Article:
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food, travel, food culture

Why “food 3D printing” will leave you hungry for more

As you know, the blog is taking a bit of a sabbatical whilst I am in Singapore – blame the hectic work schedule, the constant travelling (not that I am complaining) or a general lack of inspiration. But then I read about this and I felt I had to write and share my feelings of betrayal and disappointment. I cannot let my faithful readers in the dark, and maybe have them go through the same ordeal of raised hopes, sweet dreams and then shock and bitter disillusionment (ok being slightly dramatic here). 

food printing technology

From left to right: what you think 3D food printing looks like (gnomes); Foodini in all its glory; and the low-cost version of food 3D printing [photo credit:;]

If you heard about food 3D printing and thought that finally your days peeling butternut squash or prepping artichokes or failing to make soufflés were gone. Well, they LIED TO YOU.
A few days ago, I was going about my daily procrastination news briefing and saw on my twitter feed two or three different sources all hailing the birth of real, commercially available, actual food 3D printing technology in the form of something called “Foodini”. The name evoked an army of tiny elves or minions making food for me, a bit like Gulliver’s Travel Lilliput “little people”.


Who wants a 3D printer for just candy when you can have one that prints a five-course dinner instead? [me! me! me!] That’s the idea behind Foodini, a new 3D printer that takes fresh ingredients and turns them into a culinary masterpiece. The device can do things like make custom ravioli, your own unique crackers or cookies, or even an intricate dark chocolate vase (if you just have to print candy). (from Engadget)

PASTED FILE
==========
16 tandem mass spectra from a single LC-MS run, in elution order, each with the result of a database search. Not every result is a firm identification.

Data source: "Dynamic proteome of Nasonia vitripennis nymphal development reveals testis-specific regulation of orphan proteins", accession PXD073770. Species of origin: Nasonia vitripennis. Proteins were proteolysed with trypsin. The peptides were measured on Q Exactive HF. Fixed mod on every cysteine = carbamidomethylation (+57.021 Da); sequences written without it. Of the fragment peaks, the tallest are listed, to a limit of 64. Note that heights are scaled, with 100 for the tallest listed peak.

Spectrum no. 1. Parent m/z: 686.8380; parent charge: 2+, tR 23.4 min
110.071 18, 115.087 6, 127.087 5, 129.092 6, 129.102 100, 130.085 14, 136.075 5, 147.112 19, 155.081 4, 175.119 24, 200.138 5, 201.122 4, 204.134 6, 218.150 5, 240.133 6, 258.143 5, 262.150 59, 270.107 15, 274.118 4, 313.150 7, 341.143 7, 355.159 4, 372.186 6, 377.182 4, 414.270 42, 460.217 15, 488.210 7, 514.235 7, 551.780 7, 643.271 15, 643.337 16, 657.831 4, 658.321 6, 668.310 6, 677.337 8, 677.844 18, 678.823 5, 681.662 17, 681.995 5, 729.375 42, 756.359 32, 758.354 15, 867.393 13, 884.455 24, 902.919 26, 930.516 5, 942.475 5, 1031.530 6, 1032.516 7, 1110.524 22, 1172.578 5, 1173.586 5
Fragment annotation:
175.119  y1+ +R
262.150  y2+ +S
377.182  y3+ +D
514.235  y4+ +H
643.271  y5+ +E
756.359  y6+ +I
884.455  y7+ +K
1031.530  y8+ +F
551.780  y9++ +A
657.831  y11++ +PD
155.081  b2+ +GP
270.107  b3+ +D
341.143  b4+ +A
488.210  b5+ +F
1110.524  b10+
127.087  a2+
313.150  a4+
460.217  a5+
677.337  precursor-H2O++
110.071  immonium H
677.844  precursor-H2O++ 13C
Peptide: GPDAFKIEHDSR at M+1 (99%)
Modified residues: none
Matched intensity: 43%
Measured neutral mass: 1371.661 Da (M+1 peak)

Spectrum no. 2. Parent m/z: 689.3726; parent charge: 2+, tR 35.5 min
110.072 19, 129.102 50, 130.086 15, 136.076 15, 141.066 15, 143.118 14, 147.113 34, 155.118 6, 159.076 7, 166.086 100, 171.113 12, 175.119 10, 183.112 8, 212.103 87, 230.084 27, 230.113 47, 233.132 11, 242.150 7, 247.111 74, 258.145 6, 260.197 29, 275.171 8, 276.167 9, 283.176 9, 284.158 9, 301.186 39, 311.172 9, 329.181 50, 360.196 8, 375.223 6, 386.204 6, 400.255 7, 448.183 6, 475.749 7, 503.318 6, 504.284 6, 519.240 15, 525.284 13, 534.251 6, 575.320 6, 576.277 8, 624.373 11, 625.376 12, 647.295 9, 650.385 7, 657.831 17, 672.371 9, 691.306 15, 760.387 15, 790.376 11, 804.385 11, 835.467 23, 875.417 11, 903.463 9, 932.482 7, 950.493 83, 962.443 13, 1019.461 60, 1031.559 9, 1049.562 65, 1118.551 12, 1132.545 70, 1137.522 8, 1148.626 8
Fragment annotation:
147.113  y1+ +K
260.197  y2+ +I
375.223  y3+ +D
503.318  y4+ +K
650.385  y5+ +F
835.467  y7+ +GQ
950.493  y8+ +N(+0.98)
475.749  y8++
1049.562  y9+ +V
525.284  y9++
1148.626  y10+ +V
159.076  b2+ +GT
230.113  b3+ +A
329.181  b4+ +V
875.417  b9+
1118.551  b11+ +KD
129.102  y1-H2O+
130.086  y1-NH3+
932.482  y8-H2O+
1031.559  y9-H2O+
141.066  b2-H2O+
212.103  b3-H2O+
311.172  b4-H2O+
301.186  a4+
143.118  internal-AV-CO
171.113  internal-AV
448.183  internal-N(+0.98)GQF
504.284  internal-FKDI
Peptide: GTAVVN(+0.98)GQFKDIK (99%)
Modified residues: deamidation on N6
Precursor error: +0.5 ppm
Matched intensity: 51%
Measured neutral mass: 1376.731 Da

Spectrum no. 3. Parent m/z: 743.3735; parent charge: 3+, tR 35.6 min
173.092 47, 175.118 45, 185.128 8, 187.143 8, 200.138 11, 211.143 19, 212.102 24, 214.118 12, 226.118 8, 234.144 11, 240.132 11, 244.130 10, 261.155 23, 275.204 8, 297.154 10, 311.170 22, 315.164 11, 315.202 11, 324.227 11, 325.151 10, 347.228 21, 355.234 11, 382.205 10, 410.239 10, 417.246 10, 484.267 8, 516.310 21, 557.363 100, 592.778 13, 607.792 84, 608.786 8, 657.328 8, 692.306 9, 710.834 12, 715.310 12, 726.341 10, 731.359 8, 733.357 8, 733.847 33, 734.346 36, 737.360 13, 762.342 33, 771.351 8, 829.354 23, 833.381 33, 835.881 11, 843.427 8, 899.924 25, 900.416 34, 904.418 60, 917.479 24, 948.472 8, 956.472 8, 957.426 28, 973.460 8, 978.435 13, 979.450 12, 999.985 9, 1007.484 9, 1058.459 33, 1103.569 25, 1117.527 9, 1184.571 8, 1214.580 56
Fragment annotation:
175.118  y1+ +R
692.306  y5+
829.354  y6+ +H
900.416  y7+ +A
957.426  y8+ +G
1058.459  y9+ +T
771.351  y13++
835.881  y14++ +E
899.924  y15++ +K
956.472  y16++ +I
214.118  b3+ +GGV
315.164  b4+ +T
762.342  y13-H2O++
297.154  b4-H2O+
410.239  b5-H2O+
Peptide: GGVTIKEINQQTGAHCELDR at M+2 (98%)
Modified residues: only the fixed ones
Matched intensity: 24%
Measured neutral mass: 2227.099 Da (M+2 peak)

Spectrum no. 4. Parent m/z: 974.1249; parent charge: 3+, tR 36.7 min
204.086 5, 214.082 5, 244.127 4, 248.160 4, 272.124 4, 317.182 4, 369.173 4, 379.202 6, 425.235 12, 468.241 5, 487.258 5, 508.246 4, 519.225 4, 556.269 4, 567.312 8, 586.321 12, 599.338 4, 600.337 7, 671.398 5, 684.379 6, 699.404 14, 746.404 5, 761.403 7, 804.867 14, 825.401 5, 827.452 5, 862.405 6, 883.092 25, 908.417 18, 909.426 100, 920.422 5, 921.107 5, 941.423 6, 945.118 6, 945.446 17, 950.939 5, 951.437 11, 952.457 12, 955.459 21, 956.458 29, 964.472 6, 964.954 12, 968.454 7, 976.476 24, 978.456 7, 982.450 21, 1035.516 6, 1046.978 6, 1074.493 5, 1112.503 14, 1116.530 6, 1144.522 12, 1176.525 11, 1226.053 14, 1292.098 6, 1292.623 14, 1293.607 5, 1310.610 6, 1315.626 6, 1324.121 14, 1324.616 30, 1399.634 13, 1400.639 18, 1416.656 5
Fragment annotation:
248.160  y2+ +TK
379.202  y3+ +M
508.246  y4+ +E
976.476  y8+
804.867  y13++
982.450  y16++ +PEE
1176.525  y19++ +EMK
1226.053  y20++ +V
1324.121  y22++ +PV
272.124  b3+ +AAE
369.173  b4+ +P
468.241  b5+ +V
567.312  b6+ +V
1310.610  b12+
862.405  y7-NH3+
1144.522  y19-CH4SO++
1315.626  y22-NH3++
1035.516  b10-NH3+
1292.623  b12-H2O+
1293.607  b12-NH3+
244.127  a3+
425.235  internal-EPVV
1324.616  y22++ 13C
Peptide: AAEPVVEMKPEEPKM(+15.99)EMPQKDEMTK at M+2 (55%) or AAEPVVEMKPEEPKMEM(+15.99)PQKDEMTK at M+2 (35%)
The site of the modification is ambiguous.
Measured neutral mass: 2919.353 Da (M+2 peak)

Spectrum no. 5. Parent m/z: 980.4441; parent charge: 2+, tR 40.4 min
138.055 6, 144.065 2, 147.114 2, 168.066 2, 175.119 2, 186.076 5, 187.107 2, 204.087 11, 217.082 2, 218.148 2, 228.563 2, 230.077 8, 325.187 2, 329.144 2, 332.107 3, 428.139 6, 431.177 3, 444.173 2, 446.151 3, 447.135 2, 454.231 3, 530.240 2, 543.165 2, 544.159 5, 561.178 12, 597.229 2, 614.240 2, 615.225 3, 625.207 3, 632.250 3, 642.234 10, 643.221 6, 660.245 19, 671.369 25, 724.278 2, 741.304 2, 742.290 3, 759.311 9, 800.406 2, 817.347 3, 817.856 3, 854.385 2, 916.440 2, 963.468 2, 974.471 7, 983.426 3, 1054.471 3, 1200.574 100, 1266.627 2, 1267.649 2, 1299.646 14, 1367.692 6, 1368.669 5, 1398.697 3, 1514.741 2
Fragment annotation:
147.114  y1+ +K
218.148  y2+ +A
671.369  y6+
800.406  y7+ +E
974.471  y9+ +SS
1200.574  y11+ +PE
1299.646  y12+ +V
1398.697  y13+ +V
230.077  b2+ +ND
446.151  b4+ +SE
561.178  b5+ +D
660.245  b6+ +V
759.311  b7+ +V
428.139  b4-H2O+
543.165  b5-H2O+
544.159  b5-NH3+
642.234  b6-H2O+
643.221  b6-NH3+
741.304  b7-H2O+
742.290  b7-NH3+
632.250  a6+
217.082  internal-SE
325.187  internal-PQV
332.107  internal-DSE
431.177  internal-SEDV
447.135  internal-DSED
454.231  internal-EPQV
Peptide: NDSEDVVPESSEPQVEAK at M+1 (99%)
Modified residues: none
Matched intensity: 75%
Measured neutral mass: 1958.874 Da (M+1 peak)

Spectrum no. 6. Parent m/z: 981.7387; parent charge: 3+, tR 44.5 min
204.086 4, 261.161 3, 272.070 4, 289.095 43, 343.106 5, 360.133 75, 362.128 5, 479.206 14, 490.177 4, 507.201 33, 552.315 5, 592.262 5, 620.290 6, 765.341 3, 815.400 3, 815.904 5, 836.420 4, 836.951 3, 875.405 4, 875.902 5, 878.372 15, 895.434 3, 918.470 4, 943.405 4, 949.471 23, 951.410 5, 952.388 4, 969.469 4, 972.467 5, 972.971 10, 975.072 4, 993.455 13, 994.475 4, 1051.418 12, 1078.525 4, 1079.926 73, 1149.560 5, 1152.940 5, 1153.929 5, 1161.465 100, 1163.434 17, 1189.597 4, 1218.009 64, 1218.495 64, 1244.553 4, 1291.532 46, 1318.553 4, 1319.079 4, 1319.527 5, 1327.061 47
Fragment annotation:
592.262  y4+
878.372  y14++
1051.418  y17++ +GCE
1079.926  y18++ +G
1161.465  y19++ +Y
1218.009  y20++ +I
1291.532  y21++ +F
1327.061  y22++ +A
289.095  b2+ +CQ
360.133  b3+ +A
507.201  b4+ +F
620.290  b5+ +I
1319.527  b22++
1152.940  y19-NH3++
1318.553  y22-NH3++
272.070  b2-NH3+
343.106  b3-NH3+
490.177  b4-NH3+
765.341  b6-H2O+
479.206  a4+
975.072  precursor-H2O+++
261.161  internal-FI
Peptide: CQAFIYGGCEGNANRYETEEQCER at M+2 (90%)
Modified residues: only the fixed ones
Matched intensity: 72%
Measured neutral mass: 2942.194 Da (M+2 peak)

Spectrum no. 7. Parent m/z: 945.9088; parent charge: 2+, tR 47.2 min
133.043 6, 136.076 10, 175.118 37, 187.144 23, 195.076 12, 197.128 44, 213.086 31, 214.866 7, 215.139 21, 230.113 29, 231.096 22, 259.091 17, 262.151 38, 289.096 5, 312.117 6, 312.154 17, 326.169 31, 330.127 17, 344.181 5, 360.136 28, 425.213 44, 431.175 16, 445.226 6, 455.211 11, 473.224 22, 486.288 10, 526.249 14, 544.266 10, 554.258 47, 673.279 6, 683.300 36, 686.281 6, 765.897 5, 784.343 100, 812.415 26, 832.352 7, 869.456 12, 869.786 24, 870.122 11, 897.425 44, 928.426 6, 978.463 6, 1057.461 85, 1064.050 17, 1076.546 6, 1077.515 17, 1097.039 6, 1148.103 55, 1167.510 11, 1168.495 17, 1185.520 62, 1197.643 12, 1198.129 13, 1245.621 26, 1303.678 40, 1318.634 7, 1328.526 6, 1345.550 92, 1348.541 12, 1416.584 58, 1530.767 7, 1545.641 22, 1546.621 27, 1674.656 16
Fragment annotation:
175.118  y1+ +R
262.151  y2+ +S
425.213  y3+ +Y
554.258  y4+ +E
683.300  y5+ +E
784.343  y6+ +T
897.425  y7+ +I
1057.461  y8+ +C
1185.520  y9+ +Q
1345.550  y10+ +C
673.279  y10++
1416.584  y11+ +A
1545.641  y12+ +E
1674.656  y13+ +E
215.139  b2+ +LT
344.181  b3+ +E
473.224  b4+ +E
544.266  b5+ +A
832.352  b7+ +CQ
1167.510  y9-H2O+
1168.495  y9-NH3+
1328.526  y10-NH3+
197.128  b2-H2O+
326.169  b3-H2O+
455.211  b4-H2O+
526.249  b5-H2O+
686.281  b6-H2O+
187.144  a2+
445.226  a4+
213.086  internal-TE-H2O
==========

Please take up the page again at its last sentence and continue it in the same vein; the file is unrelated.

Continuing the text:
The annoyingly named Foodini project has been getting an incredible amount of coverage on mainstream and tech magazines alike, mostly in glowing terms – and mostly copied/pasted from its clever press release rather than based on an objective assessment of what the machine can currently achieve and how it does stack up against the sales pitch.

Here’s the marketing blurb from the project Kickstarter page:

“Foodini is the first 3D food printer to print all types of real, fresh, nutritious foods, from savory to sweet.”

Sounds wonderful doesn’it? Too bad that in reality “all types of food” seems to be a very restrictive field.

which type of food can be printed

With years of professional Powerpointing experience under my belt I made an awesome Venn diagram to show you exactly which type of food you can make with a 3D printer as of today

Let’s keep reading:

“One of our goals is to streamline some of cooking’s more repetitive activities – forming dough into fish-shaped crackers, or forming ravioli – to encourage more people to make fresh healthy foods.

I can hear you, another believer in the amazing power of technology, saying “Ok, fish-shaped crackers and ravioli are not exactly major food groups but certainly here they are just examples”. The problem is, there seem to be an awful shortage of other examples of what type of food exactly you can make with a 3D printer  in the literature about Foodini.